Another interesting creature got into the microscope light field. May be this is some larva? No, its not an animal at all its pine pollen! Pollen grain of the dark-green, long-needle Crimean pine that decorates mountain slopes descending to the Black Sea. It was carried by off-shore wind to the sea and got caught in our net. Terrestrial plant pollens are typical participants of the coastal plankton community.

Pine pollen

Black Sea anchovy larva

The largest organisms we find in the microscopic plankton samples are fish larvae. This one most probably is the larva of hamsi, the Black Sea anchovy Engraulis encrasicholus ponticus, or a similar small planktivourous fish; there are many of them in the plankton samples taken in May. Although this prospective fish already have fins, its still incapable of escaping even a crustacean nauplius. And all the animals we find in the plankton sample may become a prey of ctenophores sticky tentacles or scyphoid nematocysts.

 

The larvae will grow up and become adult fish; they start swimming faster. The new opportunities and their new lifestyle determine their ecological niche within the nekton - midwater inhabitants able to swim in the direction chosen by them and not the currents.

 


 

Not only fish, most sea creatures spend at least part of their lifetime within the plankton: seaweed gametes and spores, eggs and larvae of many benthic invertebrates, like bivalve molluscs and decapod crustaceans, such as shrimps and crabs.

Various future benthic animals inhabit the Black Sea coastal waters from April to October; most common of them are trochophores early larvae of Polychaeta and Mollusca. They swim using whisks of cilia assembled in rows edging contours of the larval body. Pilidium, larvae of Nemertini, another group of benthic worms, is a very rare catch; it reminds a helmet bearing tuft of cilia on top.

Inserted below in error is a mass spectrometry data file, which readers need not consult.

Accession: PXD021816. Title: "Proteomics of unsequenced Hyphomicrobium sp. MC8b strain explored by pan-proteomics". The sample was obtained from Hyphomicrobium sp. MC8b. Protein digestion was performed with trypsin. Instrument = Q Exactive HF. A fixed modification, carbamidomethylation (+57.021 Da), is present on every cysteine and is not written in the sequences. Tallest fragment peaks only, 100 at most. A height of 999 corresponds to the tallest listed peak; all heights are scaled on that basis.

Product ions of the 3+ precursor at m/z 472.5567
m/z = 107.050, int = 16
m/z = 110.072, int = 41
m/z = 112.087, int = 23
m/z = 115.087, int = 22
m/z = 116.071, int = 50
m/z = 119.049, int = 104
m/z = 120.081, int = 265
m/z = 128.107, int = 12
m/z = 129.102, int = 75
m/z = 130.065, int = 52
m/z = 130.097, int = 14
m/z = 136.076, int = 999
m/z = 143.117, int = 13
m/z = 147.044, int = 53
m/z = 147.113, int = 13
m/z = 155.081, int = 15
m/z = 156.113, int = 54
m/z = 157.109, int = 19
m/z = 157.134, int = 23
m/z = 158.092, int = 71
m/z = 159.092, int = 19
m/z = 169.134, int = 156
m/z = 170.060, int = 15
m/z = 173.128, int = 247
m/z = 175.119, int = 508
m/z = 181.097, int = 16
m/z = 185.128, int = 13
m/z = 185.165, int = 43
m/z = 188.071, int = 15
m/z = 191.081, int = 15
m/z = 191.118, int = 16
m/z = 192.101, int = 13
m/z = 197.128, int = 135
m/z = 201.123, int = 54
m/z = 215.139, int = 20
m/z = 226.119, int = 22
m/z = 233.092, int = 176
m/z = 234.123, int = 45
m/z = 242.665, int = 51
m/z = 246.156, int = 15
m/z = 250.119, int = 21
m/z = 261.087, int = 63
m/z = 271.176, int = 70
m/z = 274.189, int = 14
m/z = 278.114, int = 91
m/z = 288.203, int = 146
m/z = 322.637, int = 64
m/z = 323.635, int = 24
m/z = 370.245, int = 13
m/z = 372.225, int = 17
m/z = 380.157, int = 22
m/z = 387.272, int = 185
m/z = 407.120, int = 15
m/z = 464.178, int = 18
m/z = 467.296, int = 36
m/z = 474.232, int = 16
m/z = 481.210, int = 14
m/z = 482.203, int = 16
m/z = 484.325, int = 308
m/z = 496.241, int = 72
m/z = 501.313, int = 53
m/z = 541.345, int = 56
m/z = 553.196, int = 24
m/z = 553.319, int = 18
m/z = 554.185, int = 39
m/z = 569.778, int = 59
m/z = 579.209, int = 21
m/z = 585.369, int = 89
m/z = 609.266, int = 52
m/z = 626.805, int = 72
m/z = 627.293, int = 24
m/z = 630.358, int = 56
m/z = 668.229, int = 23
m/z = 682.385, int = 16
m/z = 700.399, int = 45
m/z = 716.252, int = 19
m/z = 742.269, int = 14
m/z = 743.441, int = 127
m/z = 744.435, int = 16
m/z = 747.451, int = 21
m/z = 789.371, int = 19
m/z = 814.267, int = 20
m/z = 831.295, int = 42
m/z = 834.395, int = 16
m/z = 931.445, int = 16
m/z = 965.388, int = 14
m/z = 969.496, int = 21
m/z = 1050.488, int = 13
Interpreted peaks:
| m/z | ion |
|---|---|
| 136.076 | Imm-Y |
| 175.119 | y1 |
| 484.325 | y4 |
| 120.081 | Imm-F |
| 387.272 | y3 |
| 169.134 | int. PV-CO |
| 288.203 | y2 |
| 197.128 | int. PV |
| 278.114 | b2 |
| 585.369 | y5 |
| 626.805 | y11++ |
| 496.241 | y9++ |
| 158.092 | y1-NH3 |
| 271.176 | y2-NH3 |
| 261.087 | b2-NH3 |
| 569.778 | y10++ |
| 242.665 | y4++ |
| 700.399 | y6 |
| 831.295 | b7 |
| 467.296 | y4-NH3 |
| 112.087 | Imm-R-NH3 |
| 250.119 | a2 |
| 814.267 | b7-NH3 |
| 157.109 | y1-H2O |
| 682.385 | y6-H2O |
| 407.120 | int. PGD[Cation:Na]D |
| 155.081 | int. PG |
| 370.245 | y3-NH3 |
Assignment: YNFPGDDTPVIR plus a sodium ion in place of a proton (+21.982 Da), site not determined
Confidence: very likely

As the larvae grow they acquire the shape of an adult animal; this is a microscopic larvae of bivalve mollusc, soon to settle on the bottom.
 

Late stage trochophore of Polychaeta

Late stage of planktonic larval development of bivalve

Pilidium, larvae of Nemertina worm

 

Adult benthic organisms and their planktonic larvae have completely different ways of living: they move different ways, and in different environments; they eat different food and are hunted by different predators. That is, they occupy different ecological niches.

 

This helps survival of the population: if, for example, sea storm kills bivalves living on sandy bottom in shallow water, their populations is soon regenerated by the planktonic larvae of the same species, brought by currents from other location.

 

Mobility and excessive amount of planktonic larvae is the base for the mussel aquaculture: sea farmers remove the harvest of shellfish from collecting ropes, but next year they are again covered by newly settled bivalves.

 


What the crab is?

 

A bottom dweller coated in hard cuticle, having 10 legs (two of them are its claws), feeding on remains of other animals and seaweeds.

 

 

Also, it is a microscopic planktonic larvae called zoea, swimming in midwater, feeding on smaller plankton; it has a long horn on its head, and a long thin abdomen. It does not remind an adult crab neither by its appearance nor by lifestyle. At this stage it is even hard to say if this zoea is a future crab or a shrimp.

 

Life cycle of a crab

 

Zoea grows and turns into megalope, larger planktonic larvae, again looking different: it has very big eyes (which is where the name megalope comes), and swims using its abdomen as an oar. Megalope grown to a macroscopic size of 3 mm settles on the bottom, and finally starts to acquire the characters of an adult crab.

 

Swimming crab Macropipus holsatus,

a common crustacean scavenger

of shallow sandy bottom habitat

in the Black Sea


 

Another most common and very conspicuous marine animal found in all types of nearshore benthic habitats in the Black Sea, predatory marine gastropod Rapana is a part of plankton too: it has a planktonic larvae called veliger - see the life cycle of Rapana venosa at the Black Sea Molluscs page.